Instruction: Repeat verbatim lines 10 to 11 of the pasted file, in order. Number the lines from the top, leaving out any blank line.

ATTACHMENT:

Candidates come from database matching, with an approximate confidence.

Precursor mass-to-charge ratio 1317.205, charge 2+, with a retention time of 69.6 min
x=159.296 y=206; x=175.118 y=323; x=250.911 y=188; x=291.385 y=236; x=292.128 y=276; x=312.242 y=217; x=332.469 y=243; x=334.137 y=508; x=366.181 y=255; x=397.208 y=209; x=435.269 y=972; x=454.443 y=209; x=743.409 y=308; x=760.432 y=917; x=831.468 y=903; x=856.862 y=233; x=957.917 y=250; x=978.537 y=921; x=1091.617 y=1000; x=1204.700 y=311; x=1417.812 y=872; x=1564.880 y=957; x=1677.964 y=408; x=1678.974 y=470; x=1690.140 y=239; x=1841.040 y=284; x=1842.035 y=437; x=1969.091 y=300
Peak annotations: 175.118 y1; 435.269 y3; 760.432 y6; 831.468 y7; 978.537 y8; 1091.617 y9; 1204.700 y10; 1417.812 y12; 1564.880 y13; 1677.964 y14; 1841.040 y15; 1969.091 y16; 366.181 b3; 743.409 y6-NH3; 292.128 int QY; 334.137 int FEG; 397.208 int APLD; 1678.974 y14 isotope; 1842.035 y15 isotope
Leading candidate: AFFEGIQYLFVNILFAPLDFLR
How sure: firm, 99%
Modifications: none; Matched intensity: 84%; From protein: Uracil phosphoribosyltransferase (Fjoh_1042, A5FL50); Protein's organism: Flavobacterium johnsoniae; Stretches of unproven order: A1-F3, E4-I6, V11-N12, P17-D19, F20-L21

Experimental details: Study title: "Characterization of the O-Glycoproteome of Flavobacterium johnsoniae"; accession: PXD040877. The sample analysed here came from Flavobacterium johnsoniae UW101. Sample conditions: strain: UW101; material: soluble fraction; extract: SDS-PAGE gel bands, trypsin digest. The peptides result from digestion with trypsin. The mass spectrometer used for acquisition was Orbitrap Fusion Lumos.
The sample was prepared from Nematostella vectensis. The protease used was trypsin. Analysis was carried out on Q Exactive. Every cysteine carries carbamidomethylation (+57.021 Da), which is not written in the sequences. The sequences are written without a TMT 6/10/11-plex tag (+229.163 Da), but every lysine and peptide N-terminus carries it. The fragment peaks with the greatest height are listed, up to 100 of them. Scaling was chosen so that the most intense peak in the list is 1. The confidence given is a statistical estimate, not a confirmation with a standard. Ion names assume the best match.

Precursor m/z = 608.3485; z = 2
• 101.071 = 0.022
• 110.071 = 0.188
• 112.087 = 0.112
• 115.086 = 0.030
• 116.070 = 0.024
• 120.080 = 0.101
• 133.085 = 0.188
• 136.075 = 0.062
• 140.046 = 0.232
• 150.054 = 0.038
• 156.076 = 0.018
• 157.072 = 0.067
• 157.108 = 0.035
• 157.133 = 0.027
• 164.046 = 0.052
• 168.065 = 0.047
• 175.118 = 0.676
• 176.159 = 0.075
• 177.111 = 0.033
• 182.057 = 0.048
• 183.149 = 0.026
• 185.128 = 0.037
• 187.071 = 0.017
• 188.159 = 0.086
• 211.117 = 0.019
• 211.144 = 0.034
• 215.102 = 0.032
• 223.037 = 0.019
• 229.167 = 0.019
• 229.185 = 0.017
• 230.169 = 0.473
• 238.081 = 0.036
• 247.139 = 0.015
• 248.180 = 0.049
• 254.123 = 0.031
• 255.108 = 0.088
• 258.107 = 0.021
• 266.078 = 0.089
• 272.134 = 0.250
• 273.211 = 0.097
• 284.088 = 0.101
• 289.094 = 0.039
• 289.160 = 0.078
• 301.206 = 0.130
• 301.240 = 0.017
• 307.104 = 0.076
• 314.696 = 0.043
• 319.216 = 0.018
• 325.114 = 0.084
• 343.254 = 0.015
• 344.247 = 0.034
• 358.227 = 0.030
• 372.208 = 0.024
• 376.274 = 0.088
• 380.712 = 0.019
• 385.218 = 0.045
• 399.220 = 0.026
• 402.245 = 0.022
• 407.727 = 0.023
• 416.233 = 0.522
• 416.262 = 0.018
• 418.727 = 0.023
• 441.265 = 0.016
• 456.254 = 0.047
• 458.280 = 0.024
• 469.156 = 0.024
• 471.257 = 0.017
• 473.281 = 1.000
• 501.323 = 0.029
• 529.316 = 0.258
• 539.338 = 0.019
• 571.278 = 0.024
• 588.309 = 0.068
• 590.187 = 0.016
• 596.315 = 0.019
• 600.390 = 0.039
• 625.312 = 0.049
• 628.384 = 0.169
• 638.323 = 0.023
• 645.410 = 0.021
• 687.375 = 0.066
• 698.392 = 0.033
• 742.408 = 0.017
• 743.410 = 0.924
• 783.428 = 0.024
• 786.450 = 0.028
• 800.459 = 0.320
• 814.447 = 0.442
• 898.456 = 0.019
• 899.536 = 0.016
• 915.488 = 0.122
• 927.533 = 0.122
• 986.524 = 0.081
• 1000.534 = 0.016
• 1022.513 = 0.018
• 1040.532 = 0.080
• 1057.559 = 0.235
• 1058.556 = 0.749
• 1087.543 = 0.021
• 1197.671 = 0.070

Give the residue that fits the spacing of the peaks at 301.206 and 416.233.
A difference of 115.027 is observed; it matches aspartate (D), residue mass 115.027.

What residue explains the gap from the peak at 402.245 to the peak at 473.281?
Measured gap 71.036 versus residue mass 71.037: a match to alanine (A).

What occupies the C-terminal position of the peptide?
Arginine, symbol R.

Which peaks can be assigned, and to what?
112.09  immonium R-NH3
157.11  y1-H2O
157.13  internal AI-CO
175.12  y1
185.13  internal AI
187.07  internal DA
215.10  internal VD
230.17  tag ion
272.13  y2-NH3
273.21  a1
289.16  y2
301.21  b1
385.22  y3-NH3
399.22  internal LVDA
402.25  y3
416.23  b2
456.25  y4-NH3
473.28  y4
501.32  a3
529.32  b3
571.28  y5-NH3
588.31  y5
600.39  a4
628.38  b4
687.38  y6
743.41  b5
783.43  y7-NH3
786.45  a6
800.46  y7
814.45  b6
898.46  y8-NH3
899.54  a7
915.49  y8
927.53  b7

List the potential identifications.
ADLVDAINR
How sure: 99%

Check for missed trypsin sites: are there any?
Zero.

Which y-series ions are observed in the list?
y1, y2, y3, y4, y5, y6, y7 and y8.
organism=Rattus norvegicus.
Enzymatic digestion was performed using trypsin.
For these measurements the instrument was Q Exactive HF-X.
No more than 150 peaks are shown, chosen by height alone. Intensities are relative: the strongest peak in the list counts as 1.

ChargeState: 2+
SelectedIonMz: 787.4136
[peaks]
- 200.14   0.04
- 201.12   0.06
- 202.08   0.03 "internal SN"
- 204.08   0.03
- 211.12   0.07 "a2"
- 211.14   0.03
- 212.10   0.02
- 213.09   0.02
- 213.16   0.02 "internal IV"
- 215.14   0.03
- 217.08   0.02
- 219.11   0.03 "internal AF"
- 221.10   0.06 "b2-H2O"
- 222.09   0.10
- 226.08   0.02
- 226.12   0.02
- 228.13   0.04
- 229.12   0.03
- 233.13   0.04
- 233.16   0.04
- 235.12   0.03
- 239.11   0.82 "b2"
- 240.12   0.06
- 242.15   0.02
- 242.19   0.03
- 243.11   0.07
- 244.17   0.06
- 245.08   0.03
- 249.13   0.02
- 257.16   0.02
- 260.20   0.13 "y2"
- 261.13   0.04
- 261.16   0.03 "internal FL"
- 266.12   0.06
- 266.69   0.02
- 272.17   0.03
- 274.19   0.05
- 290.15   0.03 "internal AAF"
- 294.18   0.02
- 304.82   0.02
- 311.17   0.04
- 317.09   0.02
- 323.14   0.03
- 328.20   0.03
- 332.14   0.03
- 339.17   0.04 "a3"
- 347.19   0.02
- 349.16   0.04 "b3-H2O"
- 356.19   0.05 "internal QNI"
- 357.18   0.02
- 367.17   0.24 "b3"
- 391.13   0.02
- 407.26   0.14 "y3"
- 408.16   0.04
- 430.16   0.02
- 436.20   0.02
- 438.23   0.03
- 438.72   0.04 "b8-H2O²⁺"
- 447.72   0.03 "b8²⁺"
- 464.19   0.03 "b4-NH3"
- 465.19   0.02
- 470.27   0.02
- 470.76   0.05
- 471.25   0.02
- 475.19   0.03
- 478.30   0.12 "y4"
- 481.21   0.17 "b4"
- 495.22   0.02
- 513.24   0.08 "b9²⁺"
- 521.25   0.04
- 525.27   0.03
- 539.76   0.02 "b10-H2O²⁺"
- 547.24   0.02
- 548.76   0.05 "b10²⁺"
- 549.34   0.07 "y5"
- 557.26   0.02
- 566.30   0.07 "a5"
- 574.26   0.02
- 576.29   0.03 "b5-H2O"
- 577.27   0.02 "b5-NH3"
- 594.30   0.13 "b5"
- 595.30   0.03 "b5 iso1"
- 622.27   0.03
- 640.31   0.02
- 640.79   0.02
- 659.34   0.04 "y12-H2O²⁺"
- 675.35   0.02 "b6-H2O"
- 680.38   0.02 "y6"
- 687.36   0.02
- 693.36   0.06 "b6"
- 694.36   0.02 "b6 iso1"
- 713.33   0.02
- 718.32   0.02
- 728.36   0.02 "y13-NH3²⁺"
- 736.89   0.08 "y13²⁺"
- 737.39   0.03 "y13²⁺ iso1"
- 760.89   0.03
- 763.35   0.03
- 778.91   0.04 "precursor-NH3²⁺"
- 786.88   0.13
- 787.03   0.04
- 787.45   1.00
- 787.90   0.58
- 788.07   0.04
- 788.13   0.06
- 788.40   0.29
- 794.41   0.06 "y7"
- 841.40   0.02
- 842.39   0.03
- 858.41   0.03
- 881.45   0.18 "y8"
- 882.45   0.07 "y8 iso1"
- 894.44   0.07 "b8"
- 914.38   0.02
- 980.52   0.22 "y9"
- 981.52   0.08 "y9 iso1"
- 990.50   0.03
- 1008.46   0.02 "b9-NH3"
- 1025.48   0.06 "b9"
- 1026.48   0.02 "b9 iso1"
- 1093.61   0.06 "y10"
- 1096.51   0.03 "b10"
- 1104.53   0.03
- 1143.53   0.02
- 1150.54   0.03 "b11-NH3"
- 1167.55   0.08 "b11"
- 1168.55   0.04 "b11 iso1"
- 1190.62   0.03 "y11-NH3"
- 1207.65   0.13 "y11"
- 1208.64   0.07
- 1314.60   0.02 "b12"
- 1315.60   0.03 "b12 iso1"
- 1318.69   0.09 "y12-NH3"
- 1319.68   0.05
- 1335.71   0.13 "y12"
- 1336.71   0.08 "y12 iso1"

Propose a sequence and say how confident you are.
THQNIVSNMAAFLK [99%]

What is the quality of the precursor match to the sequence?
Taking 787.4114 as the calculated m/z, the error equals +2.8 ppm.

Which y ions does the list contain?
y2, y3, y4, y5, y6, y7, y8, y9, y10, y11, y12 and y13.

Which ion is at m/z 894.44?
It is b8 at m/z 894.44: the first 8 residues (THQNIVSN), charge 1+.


Precursor m/z = 608.3485; z = 2
• 101.071 = 0.022